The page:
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Expert Brief

Outside Spending and Dark Money in Toss-Up Senate Races

These competitive races have attracted the greatest amount of outside spending and reveal significant trends in the influence of money in politics.

Published: October 9, 2014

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As part of a series of analyses of outside spend­ing in the 2014 midterm elec­tions, the Bren­nan Center examined inde­pend­ent expendit­ures repor­ted to the FEC in the nine most compet­it­ive senate contests.* These compet­it­ive races have attrac­ted the greatest amount of outside spend­ing and reveal signi­fic­ant trends in the influ­ence of money in polit­ics. We will release a more detailed report later this month; this analysis conveys some prelim­in­ary find­ings.

$153.8 million in nonparty inde­pend­ent expendit­ures

Massive sums have been spent in these nine compet­it­ive senate races. As a compar­ison, in the last midterms in 2010, nonparty outside spend­ing in all senate races reached only $97 million for 37 contests. As with all analyses of FEC data, these totals do not include spend­ing on ads that are not required to be repor­ted to the FEC because they don’t expli­citly call for a vote and are not aired close to an elec­tion.

55 percent of nonparty outside spend­ing was dark money

Dark money is spend­ing by groups that hide the iden­tit­ies of some or all of their donors. There was $84 million in dark money spent in our nine races more than a month before Elec­tion Day, already approach­ing the $97 million in dark money that was spent across all 33 senate elec­tions in 2012. Our totals don’t include tens of millions in unre­por­ted spend­ing, all of it dark, mean­ing that the true portion of dark money is much higher than 55 percent.

Nonparty Outside Spending by Source

Repub­lic­ans benefited from dark money far more than Demo­crats

Over­all, 80 percent of pro-Repub­lican inde­pend­ent expendit­ures came from dark money groups, compared to 30 percent of outside spend­ing favor­ing Demo­crats. In addi­tion, unre­por­ted spend­ing – where the heavy­weights are conser­vat­ive groups like Amer­ic­ans for Prosper­ity and Cross­roads – leans Repub­lican, mean­ing the 80 percent figure under­es­tim­ates the true extent of the pref­er­ence for secrecy among GOP support­ers.

  • The most active dark money group (and 4th-biggest spender over­all) in our sample is the U.S. Cham­ber of Commerce, a nonprofit trade organ­iz­a­tion that does not disclose its donors. The Cham­ber, with $12.4 million in expendit­ures in these nine contests, was outspent only by the two national party commit­tees and the Demo­crat-aligned Senate Major­ity PAC.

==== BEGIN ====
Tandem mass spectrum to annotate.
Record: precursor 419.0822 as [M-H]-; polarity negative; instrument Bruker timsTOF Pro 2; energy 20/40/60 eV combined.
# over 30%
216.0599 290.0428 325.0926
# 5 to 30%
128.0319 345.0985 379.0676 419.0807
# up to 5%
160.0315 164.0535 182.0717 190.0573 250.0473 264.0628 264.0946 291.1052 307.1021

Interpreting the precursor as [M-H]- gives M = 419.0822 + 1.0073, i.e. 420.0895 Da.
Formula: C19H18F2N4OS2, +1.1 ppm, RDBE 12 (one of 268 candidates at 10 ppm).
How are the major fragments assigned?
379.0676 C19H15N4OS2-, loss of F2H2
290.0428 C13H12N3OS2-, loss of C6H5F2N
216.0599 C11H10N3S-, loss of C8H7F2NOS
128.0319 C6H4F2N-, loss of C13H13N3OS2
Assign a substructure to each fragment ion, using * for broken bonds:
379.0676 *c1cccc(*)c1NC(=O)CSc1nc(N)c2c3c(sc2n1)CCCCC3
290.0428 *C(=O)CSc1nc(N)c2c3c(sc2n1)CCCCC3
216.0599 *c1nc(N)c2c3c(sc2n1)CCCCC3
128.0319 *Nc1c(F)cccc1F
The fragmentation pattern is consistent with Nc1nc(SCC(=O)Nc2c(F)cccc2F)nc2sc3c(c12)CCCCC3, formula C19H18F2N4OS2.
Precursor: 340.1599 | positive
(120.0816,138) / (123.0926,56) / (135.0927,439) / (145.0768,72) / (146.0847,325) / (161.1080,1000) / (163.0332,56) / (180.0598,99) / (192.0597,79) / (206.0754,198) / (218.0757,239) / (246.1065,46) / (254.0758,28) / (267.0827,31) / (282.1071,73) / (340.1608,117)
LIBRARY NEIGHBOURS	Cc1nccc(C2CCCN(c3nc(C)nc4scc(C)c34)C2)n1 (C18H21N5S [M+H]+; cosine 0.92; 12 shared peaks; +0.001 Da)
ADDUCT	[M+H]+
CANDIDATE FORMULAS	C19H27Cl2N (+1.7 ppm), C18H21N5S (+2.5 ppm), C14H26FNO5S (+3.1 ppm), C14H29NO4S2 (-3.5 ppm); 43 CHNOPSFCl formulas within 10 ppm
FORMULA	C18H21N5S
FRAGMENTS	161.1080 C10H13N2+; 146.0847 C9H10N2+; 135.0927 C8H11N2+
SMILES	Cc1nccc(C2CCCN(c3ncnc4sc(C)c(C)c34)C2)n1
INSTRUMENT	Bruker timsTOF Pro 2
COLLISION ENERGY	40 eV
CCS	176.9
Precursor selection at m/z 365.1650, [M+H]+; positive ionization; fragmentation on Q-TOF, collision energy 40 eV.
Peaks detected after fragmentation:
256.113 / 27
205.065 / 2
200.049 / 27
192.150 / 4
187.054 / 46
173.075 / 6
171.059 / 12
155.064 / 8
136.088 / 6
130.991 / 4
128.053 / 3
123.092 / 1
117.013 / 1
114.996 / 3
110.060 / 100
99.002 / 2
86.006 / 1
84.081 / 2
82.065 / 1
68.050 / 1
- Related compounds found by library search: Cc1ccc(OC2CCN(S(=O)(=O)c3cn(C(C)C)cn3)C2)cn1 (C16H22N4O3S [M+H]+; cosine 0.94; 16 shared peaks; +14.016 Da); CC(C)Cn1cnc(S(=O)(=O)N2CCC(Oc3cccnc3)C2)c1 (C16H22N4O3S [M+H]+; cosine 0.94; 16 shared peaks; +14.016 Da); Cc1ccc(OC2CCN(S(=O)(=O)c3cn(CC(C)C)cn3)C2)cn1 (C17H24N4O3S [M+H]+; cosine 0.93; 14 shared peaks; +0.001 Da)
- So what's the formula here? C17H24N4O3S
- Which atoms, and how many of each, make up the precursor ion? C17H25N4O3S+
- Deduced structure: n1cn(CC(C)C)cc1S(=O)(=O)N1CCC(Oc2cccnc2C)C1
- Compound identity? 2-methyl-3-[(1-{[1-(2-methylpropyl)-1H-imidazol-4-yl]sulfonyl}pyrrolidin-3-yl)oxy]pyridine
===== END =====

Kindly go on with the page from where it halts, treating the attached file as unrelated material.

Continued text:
• Senate Major­ity Leader Mitch McCon­nell has attrac­ted the most dark dollars, with the lion’s share – $7.6 million – spent by a nonprofit group devoted entirely to attack­ing his oppon­ent, Alison Lunder­gan Grimes.

Nonparty Outside Dark Money Spending by Race

Demo­cratic-lean­ing groups spent the primar­ies attack­ing Repub­lic­ans

None of the Demo­crats in our sample faced a compet­it­ive primary, yet primary expendit­ures by outside groups favor­ing Demo­crats totaled $24 million, 84 percent of which was spent attack­ing Repub­lic­ans. Pro-Demo­crat groups spent the most on cross-party primary attacks in Alaska and North Caro­lina, where incum­bent Demo­crats got to wait out compet­it­ive Repub­lican primar­ies, and in Louisi­ana, where the open primary system forces candid­ates from oppos­ing parties to face each other for the whole elec­tion cycle. On the other side of the aisle, pro-Repub­lican outside spend­ing in the primar­ies came to $11 million, with only 17 percent attack­ing Demo­crats.

Expendit­ures increase drastic­ally as Elec­tion Day approaches

Septem­ber alone saw $98 million in inde­pend­ent expendit­ures – more than half of all repor­ted outside spend­ing so far in the cycle. This reflects increased atten­tion to the approach­ing elec­tion as well as the entry of the parties into races after primar­ies conclude. Party commit­tees have spent $35.7 million in our nine races, virtu­ally all of it since the begin­ning of August. The sharp upward trend indic­ates that the true extent of outside spend­ing in 2014 is yet to be seen.

Total Outside Spending by Month

*We examined FEC data, as collec­ted by the Sunlight Found­a­tion, concern­ing inde­pend­ent expendit­ures through Septem­ber 30. We selec­ted races listed as “toss-ups” by the Cook Polit­ical Report: Alaska, Arkan­sas, Color­ado, Geor­gia, Iowa, Kentucky, Louisi­ana, Michigan, and North Caro­lina. Although Kansas also appears on Cook’s list, we excluded it. Kansas became compet­it­ive just this Septem­ber when the Demo­crats succeeded in remov­ing their candid­ate from the ballot to set up a head-to-head contest between the incum­bent Repub­lican and an inde­pend­ent. In an upcom­ing report, we will provide a separ­ate analysis of spend­ing in Kansas during the period it has been compet­it­ive.